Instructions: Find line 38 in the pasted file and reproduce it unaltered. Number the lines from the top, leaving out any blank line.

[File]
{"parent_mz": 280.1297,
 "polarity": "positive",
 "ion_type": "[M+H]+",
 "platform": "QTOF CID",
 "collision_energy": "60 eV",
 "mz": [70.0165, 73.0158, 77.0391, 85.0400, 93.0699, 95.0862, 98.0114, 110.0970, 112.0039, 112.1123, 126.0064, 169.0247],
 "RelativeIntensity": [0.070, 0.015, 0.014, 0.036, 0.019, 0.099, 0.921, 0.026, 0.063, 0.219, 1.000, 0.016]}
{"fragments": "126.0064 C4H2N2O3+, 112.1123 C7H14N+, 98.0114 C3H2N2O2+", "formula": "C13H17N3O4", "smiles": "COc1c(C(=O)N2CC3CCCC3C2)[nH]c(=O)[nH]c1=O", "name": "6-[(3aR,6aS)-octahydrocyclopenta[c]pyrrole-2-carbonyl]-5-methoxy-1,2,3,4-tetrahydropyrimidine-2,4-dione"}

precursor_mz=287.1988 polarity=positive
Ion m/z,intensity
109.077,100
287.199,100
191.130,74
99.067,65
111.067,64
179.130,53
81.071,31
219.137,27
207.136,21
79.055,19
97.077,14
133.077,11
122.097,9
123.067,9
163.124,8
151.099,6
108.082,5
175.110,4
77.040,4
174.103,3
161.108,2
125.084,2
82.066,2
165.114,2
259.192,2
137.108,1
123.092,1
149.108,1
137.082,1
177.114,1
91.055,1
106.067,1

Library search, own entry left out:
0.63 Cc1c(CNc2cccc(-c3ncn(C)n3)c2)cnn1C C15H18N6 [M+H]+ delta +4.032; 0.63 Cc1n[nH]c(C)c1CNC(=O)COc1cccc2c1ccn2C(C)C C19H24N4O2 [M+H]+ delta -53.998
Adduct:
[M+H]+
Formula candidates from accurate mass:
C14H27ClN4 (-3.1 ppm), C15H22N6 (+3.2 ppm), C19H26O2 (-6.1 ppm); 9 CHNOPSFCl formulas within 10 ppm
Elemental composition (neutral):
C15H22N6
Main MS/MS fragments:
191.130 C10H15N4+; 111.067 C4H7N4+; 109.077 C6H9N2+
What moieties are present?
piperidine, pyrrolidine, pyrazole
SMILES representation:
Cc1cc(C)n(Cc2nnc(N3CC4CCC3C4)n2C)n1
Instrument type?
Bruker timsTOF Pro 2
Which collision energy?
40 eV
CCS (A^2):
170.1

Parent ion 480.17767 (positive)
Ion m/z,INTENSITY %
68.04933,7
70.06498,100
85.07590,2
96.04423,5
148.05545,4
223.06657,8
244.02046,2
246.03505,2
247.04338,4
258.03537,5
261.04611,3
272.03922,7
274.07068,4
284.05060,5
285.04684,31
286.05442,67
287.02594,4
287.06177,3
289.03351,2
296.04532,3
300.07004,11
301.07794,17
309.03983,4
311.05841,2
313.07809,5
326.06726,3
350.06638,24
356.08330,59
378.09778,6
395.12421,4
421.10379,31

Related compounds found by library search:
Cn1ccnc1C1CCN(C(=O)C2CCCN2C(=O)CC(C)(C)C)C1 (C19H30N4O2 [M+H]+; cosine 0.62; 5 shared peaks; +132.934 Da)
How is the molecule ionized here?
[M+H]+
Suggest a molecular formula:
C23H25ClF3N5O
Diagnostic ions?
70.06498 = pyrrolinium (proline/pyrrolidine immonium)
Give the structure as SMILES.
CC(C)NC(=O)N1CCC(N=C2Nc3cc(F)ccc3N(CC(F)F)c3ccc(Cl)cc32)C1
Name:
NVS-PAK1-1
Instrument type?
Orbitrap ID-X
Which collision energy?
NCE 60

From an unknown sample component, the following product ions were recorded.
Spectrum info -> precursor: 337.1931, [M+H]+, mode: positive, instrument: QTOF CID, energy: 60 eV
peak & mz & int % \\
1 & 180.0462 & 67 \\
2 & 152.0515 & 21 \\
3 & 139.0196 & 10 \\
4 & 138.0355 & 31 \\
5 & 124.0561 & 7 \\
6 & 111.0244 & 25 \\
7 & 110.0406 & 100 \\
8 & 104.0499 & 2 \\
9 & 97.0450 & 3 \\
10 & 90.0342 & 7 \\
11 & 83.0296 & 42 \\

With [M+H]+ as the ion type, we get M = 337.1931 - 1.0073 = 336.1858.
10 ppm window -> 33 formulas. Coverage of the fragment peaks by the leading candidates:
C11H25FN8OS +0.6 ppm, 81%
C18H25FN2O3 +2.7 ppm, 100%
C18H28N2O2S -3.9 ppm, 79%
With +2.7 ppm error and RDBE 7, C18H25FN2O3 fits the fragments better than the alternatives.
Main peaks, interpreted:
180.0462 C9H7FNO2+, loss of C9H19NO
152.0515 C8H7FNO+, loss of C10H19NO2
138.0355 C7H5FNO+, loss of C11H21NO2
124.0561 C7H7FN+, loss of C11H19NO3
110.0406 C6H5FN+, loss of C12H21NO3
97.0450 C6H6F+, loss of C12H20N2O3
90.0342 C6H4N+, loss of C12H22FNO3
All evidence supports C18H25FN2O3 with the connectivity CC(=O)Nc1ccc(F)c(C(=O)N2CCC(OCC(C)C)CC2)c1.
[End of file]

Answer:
149.108,1